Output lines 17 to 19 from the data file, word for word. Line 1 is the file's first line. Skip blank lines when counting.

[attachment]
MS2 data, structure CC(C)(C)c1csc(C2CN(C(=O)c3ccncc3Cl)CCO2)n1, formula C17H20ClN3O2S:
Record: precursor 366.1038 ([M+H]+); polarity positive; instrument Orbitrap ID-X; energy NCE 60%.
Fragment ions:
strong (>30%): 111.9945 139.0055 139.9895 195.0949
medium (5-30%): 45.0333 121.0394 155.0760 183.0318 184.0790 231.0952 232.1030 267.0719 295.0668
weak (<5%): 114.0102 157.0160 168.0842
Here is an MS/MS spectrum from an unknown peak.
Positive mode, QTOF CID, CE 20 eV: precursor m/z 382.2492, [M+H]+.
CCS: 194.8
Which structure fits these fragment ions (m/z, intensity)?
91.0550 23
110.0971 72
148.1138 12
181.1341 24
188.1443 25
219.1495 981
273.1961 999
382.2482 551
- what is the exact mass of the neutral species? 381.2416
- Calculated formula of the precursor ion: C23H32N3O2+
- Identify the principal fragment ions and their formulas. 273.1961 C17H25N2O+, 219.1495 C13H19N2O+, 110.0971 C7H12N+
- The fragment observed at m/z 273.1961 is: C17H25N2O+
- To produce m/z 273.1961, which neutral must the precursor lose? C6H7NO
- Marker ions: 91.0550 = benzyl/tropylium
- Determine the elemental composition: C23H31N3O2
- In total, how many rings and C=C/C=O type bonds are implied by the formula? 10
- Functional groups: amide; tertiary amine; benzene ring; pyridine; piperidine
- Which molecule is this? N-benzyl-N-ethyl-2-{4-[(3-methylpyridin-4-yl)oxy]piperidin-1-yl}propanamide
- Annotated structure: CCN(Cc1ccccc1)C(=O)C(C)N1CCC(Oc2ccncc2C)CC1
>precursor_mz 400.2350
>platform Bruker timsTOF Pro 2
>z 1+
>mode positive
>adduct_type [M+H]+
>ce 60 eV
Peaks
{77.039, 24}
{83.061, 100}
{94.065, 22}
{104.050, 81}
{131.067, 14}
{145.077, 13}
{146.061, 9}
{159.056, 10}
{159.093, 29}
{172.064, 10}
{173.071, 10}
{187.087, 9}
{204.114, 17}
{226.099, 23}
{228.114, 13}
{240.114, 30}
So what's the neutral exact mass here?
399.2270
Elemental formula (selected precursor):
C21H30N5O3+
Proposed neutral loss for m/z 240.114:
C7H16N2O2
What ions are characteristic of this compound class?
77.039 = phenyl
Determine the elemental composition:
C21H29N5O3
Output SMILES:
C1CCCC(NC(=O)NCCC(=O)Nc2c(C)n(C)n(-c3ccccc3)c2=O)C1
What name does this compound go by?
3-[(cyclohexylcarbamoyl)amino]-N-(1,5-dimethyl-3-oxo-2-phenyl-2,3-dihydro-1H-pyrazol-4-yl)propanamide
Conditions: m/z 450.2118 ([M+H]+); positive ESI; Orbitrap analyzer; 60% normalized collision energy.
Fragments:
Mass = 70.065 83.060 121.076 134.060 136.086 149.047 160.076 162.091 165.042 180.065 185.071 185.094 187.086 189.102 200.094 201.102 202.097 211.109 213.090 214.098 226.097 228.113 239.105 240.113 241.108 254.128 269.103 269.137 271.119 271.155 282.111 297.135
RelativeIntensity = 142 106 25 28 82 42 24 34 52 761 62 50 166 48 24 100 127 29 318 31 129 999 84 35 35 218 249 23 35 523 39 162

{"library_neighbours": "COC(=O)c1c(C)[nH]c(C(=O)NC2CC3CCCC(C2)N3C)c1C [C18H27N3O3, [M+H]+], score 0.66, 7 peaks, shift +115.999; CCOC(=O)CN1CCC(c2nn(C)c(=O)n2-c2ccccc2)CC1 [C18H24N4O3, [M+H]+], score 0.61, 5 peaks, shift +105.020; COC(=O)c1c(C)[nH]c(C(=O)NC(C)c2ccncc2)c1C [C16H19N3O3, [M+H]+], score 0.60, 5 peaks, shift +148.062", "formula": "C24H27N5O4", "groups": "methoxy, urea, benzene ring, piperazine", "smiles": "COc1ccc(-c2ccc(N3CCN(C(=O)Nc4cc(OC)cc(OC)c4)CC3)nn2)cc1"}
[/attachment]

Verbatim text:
273.1961 999
382.2482 551
- what is the exact mass of the neutral species? 381.2416